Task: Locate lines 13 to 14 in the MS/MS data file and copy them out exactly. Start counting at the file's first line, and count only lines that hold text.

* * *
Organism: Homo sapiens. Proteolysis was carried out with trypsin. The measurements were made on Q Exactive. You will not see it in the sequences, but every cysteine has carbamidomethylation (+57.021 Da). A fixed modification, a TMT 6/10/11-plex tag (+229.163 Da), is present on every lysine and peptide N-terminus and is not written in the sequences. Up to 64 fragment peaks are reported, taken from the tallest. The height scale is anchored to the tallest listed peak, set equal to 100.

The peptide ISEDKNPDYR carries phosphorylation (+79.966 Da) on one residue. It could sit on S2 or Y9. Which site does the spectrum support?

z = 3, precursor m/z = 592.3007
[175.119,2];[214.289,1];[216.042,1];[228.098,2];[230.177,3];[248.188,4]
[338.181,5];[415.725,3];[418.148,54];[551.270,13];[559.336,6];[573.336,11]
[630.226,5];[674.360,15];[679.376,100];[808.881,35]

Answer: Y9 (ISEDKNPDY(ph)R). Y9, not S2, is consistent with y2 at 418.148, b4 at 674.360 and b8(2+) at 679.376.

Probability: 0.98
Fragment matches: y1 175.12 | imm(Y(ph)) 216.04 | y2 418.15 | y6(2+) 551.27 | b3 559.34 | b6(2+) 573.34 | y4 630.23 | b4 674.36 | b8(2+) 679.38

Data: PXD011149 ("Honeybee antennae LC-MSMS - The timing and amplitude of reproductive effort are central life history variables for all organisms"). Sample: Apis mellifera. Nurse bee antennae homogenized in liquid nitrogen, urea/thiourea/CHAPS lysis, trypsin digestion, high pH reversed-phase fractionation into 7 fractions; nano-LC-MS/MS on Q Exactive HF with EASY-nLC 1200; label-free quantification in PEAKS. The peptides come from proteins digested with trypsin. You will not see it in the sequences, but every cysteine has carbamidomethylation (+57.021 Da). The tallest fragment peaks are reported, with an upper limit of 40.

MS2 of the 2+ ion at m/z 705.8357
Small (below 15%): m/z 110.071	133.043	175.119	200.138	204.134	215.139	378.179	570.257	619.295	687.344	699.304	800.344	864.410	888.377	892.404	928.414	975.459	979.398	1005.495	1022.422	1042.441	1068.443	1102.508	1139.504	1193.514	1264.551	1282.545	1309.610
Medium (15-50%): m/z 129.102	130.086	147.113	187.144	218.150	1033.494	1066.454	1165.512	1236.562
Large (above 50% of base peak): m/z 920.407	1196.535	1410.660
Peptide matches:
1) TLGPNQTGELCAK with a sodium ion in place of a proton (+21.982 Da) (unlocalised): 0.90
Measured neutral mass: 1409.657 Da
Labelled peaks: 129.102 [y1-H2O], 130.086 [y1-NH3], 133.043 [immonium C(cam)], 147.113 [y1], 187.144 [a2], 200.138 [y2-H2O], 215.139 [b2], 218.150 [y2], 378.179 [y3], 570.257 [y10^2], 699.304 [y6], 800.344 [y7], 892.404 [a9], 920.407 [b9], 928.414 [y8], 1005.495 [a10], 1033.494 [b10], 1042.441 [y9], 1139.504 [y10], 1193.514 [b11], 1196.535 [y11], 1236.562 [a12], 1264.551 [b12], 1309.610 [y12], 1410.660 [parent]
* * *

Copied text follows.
Medium (15-50%): m/z 129.102	130.086	147.113	187.144	218.150	1033.494	1066.454	1165.512	1236.562
Large (above 50% of base peak): m/z 920.407	1196.535	1410.660